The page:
- Peer Evaluation
Of course you will be asked to provide a list of references. But have you ever thought about asking for internal and external references of your next hiring manager? If you’re seriously being considered as a candidate for a position and have received a verbal offer, I would advise asking references from your next potential hiring manager. Please note: you might not receive them, but it never hurts to ask. Once you have people to contact, consider asking these questions: How effective was this manager in terms of leadership? How was your hiring manager evaluated, and did evaluation include feedback from direct reports and supervisors? What do past employees say about your potential next boss?
- Accomplishments and Alignment
To be truly effective, a good leader ensures their direct reports are specifically aligned to meet or exceed the business objectives of the organization. Can your potential hiring manager elaborate on specific goals that were met by their department or tell a story of the success of their unit? Listen closely for the mention of the department’s success versus the hiring manager’s success as they describe accomplishments. You might even consider asking what the greatest accomplishment of the department has been, and how it related to the business objectives of the organization.
There’s a saying that most people quit their manager or supervisor, not a job or company. If this is the case, it makes sense to research the manager you will report to in your next role. It also makes sense to understand how long your manager has been in their current role and what the turnover is like for that manager’s position. If you want to make sure you will be successful in your next job opportunity, you must do the research and ask the right questions during your interview, and prior to accepting a job offer.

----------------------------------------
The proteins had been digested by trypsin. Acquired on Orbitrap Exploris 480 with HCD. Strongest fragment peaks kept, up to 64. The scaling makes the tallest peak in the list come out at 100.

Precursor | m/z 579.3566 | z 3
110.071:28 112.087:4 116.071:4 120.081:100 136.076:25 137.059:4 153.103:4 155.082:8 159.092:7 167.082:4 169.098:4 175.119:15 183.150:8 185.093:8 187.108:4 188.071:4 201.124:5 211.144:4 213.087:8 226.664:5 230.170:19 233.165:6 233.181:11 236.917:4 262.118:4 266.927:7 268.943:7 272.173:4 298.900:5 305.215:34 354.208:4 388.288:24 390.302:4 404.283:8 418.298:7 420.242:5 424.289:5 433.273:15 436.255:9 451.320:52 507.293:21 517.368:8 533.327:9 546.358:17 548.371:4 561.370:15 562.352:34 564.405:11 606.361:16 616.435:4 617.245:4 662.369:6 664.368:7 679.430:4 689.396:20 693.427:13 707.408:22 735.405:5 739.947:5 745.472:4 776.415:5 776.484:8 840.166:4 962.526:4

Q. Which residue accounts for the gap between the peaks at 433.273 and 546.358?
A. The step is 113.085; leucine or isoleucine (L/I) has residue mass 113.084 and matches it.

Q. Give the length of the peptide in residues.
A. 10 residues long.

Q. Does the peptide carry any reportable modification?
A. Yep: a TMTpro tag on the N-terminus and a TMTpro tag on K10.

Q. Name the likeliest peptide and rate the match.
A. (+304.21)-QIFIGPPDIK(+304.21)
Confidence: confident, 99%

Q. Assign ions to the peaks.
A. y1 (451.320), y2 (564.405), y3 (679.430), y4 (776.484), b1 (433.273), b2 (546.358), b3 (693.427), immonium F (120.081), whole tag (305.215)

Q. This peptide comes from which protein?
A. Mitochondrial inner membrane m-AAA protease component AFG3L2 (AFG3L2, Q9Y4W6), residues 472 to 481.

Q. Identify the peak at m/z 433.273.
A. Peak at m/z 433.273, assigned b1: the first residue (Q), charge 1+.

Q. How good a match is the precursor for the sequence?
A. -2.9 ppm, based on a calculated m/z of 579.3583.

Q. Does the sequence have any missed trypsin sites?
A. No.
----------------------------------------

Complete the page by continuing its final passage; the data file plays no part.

KNK Recruiting is a Hospital and Healthcare RPO (Recruitment Process Outsourcing) firm. We partner with Hospitals, Home Health, Long Term Care, and Specialized Healthcare Service organizations to help them analyze and improve their recruitment processes to ensure their business needs are met. We offer Talent Sourcing Consultants and Talent Recruiting Consultants to help with all or some of the following areas:
Attracting Talent = Sourcing & Screening (how are we doing at attracting talent?)
Assessing Talent = Interviewing (are our assessments leading to interviews? & are our candidates interviewing well enough to be brought on board?)
Landing Talent = Selecting & Hiring (have we made a good match between the candidate and employer?)
Retaining Talent = Candidate & Hiring Mgr. Satisfaction (how are we doing at engaging talent? & have our client and candidate developed a long- term relationship?)
…all with the goal of continuous improvement and the best possible outcomes for our clients and candidates.
If your company is limited on staff or time to address the important recruiting and retention areas discussed please contact us today at 513-444-2089 so we can schedule a consultation.